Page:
On Wednesday morning I started to sit up in bed and felt completely dizzy. My vision was fuzzy and I was really clammy. Chris asked me how many fingers he was holding up and I said something about my eyes being closed so I couldn't see. Chris told me later that my eyes were wide open and my skin was as white as the bed sheets! He immediately called the nurses and they came running in. I don't remember all the details but eventually I was given an IV and fluids and they drew some blood for tests. I was told to remain in bed and was hooked up to a catheter.

My hemoglobin tests came back low (7 if that means anything to you), but the doctor said they weren't low enough to require a blood transfusion although it was an option to consider.  I had lost a lot of blood during delivery and through the night. I really didn't want a blood transfusion so I said I'd wait to see if the fluids were enough to get my system back up to speed. They had also given me some medication to help stop the bleeding.

After another blood test (every time they drew blood I was pricked at least three times!) my hemoglobin came back at a 4! What! How could they be lower than before!? Apparently I was also dehydrated and that can mess with the test results. The doctor tells me that I'm at risk of having a heart attack and need to have the blood transfusion right away. She would start me out with two pints and see after that if I needed more, chances are I would.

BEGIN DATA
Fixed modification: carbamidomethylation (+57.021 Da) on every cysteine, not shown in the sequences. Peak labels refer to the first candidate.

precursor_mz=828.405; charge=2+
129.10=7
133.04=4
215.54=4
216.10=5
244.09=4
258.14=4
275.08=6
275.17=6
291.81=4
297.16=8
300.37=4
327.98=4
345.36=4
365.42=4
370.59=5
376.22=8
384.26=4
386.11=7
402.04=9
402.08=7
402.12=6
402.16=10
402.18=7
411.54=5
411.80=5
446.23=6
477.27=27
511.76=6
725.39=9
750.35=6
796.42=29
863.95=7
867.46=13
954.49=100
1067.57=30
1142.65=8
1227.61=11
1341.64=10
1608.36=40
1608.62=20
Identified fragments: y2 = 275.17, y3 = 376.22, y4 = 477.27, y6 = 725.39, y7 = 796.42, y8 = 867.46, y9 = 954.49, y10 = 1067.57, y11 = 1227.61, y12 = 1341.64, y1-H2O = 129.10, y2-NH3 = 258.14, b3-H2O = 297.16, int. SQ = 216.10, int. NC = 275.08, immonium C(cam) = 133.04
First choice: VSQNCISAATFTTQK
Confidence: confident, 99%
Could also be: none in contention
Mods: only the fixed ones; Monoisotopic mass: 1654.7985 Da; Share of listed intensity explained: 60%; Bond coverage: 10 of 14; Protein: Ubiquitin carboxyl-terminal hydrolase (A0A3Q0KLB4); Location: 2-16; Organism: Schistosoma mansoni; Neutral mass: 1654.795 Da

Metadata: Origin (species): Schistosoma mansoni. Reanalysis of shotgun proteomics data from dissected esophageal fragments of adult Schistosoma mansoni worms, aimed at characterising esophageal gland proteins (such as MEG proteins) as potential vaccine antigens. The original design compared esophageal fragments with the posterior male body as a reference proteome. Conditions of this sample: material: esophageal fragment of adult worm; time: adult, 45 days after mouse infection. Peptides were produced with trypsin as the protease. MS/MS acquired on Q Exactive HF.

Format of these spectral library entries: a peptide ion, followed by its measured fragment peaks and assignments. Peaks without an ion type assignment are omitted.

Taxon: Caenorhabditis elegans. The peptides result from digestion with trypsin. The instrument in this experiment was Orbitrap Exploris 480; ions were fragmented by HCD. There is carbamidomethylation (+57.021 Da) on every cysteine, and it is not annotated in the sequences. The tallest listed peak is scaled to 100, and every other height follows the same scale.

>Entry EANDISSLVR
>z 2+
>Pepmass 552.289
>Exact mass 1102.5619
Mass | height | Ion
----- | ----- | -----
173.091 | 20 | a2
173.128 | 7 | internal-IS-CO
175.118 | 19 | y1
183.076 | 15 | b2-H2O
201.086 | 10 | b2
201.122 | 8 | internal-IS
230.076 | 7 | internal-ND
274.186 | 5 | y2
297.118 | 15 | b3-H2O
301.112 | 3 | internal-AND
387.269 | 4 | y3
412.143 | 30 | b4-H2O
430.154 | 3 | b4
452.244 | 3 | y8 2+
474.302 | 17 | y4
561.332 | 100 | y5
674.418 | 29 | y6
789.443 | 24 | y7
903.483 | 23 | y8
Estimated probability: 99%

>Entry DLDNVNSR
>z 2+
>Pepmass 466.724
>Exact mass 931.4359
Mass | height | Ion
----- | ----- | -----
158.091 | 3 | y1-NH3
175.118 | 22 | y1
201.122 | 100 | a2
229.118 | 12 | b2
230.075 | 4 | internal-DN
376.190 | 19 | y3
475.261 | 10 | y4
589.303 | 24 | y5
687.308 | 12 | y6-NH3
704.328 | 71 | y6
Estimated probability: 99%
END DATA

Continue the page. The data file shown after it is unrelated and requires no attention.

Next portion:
Having a blood transfusion wasn't something I ever thought I'd need after having a baby. I hadn't realized just how much blood I was loosing after the delivery. A midwife later told me that I had quite possibly lost half of the blood in my body and if this were 50 years ago, I would have died as they didn't have ways of treating blood loss like that back then. If my emotions weren't in high gear yet, they were after hearing that. And I would cry every time I thought of this fact for the next two weeks. I was terrified, scared and deeply saddened that my delivery/recovery wasn't what I had hoped for.

The thought of my husband's greatest fears (that something horrible would happen to me) had almost come to pass also brought an overwhelming sadness to my heart and streams of tears to my eyes. I hated that he had to see me so ill.

After the first transfusion they decided I needed one more the following day. And the day after that I opted to have another one. My levels still weren't in the normal range and the staff advised me to take the 4th pint as going home to take care of a newborn was going to be hard work and I needed to be better than I was. They told Chris that he would have to do everything. My job was to feed my baby, bathe, sleep and eat. He took that to heart and has changed nearly every diaper, burped him after every feeding and prepared every meal and snack for me as well.